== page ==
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August 2005

Black Burma Rice Pudding/ Kheer

Black rice

I was given some Black Burma rice by Ashok and Vivek who grow this among other indigenous rice like Telosing, Ambemohr, and Sarveti on their farm. I believe Vivek got the seeds from the Andamans and the deep brown paddy field is a fine sight among the other saturated greens.

 

Looking at the rice closely it seemed like a variegated purple rice, with its medium size and different coloured grains. Black hull colouration of the rice is controlled by 3 complementary genes and therefore each geographical area seems to have a different variety.

Grown more extensively in South Asia, Thailand, Indonesia than in India it is popularly made into a sweet rice pudding with coconut, sesame seeds and cinnamon in that region.In Burma it is served in the rural areas accompanied by cups of steaming hot tea during the Karen New Year when glutinous steamed rice is traditionally made after the harvest.

By the way Black Burma or purple rice is not to be confused with Himalayan wild rice which is really a grass rather than a paddy. The rice had been very lightly polished in order to keep all the precious nutrients . Kheer is made with vermicelli or rice here and the black burma rice has been used instead of a white rice.

Black rice pudding

Black or Purple Rice Pudding/ Kheer

  • 1 cup black or purple rice
  • 2 litres milk ( 4 pints)
  • 6 elaichi / cardamoms
  • 1/2 cup sugar

Wash the rice and soak for six hours. Add to the 2 litres of milk and bring to the boil in a heavy bottomed pan. Turn heat to low and add whole cardamoms. Simmer for approximately 1 1/2 - 2 hours till the rice is cooked, soft and the mixure fairly thick and glutinous.Stir occasionally to make sure the rice does not stick to the bottom of the pan. Add 1/2 cup sugar and stir till dissolved. Remove cardomom and serve.

Serves 4-6 .The pudding has a lovely nutty flavour and a mauve to plum colour depending on how long it has been cooked. Quite unusual.


Monsoon Blues and Greens

It has been a hell of a monsoon. Not just for people in Bombay, who are still paying the price of the downpour in ill health, but for farmers , whose crops have been ruined with excessive rain and flood situations in some areas.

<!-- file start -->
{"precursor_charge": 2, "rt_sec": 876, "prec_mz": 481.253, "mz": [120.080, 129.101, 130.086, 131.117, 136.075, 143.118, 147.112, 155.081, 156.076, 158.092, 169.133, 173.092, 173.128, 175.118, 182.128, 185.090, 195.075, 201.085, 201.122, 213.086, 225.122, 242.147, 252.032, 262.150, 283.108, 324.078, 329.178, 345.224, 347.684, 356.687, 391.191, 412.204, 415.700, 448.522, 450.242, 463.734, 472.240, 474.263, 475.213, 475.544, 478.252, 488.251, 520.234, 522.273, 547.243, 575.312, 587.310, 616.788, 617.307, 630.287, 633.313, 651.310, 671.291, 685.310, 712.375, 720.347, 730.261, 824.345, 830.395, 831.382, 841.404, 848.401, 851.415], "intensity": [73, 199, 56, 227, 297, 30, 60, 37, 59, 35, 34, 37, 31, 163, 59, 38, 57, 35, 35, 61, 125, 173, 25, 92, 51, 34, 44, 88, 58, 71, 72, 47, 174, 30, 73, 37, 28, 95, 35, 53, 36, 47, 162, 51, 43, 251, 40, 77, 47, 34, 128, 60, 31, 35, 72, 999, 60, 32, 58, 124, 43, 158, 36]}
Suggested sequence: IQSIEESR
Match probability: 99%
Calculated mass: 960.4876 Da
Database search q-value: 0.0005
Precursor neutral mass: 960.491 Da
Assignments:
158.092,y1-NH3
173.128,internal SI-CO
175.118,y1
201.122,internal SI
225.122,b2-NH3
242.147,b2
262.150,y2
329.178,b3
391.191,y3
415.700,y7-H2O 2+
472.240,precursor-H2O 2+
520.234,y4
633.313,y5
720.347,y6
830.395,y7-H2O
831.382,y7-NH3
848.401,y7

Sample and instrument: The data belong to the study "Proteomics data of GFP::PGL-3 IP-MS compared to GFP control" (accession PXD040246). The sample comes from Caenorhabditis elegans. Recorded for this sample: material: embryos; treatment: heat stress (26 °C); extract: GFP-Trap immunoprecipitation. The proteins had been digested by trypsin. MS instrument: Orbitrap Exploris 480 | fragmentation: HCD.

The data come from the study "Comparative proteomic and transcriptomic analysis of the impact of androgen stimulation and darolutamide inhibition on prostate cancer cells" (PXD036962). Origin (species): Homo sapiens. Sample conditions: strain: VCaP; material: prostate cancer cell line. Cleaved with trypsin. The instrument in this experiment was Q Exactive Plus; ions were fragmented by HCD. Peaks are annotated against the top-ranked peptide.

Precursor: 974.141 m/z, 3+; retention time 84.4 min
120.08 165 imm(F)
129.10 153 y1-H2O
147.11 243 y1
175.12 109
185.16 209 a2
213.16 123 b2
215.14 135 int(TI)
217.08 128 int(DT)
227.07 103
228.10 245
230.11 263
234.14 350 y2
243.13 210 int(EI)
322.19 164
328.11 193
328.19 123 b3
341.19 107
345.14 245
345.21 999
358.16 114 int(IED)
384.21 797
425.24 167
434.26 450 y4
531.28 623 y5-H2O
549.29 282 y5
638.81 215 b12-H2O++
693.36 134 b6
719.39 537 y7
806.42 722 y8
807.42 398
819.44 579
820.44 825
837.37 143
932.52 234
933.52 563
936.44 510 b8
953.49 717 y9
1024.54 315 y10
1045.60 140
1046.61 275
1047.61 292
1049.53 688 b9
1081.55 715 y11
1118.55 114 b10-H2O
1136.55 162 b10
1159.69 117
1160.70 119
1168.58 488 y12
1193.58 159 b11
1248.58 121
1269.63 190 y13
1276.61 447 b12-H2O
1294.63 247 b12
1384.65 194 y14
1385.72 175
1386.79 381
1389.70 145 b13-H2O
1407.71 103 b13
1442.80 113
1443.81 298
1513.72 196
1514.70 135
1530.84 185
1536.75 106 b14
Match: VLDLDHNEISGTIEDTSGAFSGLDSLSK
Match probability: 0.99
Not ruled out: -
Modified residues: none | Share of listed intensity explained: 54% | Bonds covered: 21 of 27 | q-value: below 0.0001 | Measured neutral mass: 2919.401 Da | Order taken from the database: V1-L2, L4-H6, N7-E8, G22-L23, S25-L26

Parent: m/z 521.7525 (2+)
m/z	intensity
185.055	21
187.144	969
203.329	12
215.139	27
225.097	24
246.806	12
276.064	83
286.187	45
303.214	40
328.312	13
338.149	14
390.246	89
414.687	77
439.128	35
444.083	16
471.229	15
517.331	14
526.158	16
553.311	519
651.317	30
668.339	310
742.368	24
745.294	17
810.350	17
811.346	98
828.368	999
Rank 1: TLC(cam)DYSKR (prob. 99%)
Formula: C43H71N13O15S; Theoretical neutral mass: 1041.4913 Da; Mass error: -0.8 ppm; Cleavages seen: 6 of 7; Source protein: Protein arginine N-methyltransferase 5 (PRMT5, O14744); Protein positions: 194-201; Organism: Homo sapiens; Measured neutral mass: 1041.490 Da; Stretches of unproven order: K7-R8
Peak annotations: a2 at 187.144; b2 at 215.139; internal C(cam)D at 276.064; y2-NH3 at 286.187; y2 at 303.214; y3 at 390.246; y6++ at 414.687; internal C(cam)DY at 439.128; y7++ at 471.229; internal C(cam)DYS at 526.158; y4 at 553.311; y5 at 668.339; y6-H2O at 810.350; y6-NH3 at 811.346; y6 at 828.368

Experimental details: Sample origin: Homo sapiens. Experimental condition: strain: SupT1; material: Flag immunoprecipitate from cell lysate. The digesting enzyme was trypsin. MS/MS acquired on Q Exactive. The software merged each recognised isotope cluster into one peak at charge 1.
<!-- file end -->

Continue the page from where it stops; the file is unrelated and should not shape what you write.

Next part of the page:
While the facts about mismanagement by successive governments will now come out and the finger of blame pointed to many, the fact is, the ordinary citizen shines in an extraordinary light.

As commuters waded through waist high water, on the road home, in some cases for 36 hours, they were met with amazing kindnesses. Sudhir, a friend, speaks of being helped by families from houses along the way, who plied him and his fellow sufferers with food and water, even offering medicines such as analgesics to those who were in pain.Tales of courage and self sacrifice in such horrendous circumstances remind me of the dignity of the human spirit in the darkest times.

While the media does need to find out the answers to puzzling questions of culpability and governance, it would do well to, just sometimes, shine a spotlight on these instances of a shared humanity.

In Pune the monsoon has not been as bad but definitely one of the worst we have seen in a long time. For several days the rivers running through the city threatened to burst their banks and people often returned home early, in case they were cut off by flooded bridges.

The other side to the tales of woe, the ruined roads with massive potholes, the ghastly state of the traffic, the slush and dirt and mud --- are the shiny washed leaves on the trees, the greenery , the lushness of the surrounding villages and , yes , the avocadoes, papayas and other fruit and vegetables which have done well with the additional rain. After being under a heavy cloud for some time I guess I must add my own bit of sunshine. And here it is. The joy of rain.

 

Bai in the rain with papayas


MOnsoon 05


Vaishali and Young Love

 

Masla Dosa Vaishali

Vaishali is an institution. Ask anyone who ever attended Fergusson College. Lectures began at 7.30 a.m and finished at 10 a.m. After that - Breakfast time! And where else but at Vaishali.

Opened in 1956 by Mahabali Shetty who came from Bantwal in the Mangalore district and is part of the community of Bunts who are now  famously the  owners of almost every Udupi restaurant in India.